Don Maurice is President of Maurice & Needleman, P.C., whose attorneys specialize in all areas of creditors’ rights and financial services litigation. In nearly 25 years of practice, Don has successfully litigated for the financial services industry in both State and Federal courts. He has provided defense for claims brought under the Truth in Lending Act, Equal Credit Opportunity Act, FDCPA, Fair Credit Reporting Act, New Jersey Consumer Fraud Act, Magnuson-Moss Act and other state consumer lending regulations. Don is peer-rated AV by Martindale-Hubbell, the worldwide guide to lawyers. He has been recognized by Law & Politics Magazine as a New Jersey Super Lawyer in Bankruptcy & Debtor/Creditor Law and as a Corporate Counsel Super Lawyer. His firm has been named a “Go-to Law Firm for the Top 500 Companies,” and a “Go-to Financial Law Firm” by Corporate Counsel Magazine/ALM Publications. He currently serves as vice chair of the Debt Collection Practices and Bankruptcy Subcommittee of the American Bar Association’s Consumer Financial Services Committee, Business Law Section.
On the heels of a June 30 decision finding that a New Jersey law firm violated the Fair Debt Collection Practices Act because its attorneys spent four seconds reviewing a pleading, a complaint seeking class certification has been filed against the same firm, citing findings of fact from the adverse court opinion.
Last month’s 11th Circuit Court of Appeals decision that allowed a Fair Debt Collection Practices Act (FDCPA) claim to be made against a bankruptcy proof of claim filed on out-of-statute debt will get a rehearing if a petition filed by LVNV Funding, LLC is granted.
Companies that hire vendors to place automated calls to cell phones may find themselves at greater risk for Telephone Consumer Protection Act troubles following a decision from the Ninth Circuit Court of Appeals in Thomas v. Taco Bell Corp. The recent decision follows a May 2013 ruling from the Federal Communications Commission in In re […]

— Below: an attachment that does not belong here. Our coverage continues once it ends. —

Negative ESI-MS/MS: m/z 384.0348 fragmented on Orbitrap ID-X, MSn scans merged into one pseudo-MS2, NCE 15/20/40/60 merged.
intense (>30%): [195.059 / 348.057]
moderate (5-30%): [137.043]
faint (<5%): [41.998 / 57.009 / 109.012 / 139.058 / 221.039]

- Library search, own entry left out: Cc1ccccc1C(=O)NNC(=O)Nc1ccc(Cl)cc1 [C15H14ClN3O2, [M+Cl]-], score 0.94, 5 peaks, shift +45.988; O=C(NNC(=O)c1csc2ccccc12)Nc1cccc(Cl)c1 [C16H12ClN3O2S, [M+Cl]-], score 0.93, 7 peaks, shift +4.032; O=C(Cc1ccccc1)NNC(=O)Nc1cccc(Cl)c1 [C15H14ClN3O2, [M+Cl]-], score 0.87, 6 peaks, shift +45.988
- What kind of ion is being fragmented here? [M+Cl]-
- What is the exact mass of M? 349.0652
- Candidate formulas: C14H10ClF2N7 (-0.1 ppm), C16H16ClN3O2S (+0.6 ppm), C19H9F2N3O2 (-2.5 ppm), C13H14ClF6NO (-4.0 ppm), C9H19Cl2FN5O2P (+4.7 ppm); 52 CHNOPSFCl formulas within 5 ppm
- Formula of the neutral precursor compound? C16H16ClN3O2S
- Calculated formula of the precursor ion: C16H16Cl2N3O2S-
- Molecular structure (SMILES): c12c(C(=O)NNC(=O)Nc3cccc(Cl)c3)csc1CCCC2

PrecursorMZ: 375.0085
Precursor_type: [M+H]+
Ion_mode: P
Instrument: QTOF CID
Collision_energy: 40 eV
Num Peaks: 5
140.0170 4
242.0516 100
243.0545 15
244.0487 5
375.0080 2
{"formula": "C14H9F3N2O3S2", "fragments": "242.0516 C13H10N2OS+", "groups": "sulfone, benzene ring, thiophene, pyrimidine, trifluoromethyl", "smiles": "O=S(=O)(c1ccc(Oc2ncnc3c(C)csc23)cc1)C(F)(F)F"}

Buried in the FTC’s announced settlement with an auto lender last week over debt collection practices was a seemingly new set of standards for debt collectors. The directives addressing FCRA and debt collection compliance suggest regulators are toughening certain standards and, in some cases, creating entirely new standards for certain debt collection activities.
The Telephone Consumer Protection Act (TCPA) requires a call placed to a cellular phone using an autodialer to have the prior express consent of the person who received the call, the Eleventh Circuit Court of Appeals held this past Friday in a ruling that went against the creditor defendant.
Last week the Seventh Circuit Court of Appeals issued its opinion in the consolidated appeals of McMahon v. LVNV Funding and Delgado v. Capital Management Services concerning the collection of time-barred debt without the threat of litigation. The result is not good for the credit and collections industry, principally because it further confuses application of the FDCPA across the nation.
Recent remarks from Consumer Financial Protection Bureau Deputy Director Steven Antonakes indicate that the CFPB remains particularly interested in data integrity during debt collection.
A jurist praised by The New York Times for his administration of credit card debt collection cases was recently the subject of a harsh rebuke from a New York appellate court for the same judicial practices.
The CFPB Monday announced that a mortgage lender was assessed a civil monetary penalty of $83,000, arising from illegally splitting real estate settlement fees. The news, though, is that the company self-reported the violation.
JPMorgan Chase Bank, N.A. and certain of its affiliates Thursday entered into a sweeping consent order with the U.S. Office of the Comptroller of the Currency covering its practices for collecting debt, as well as the practices used by its third-party service providers, including collection attorneys.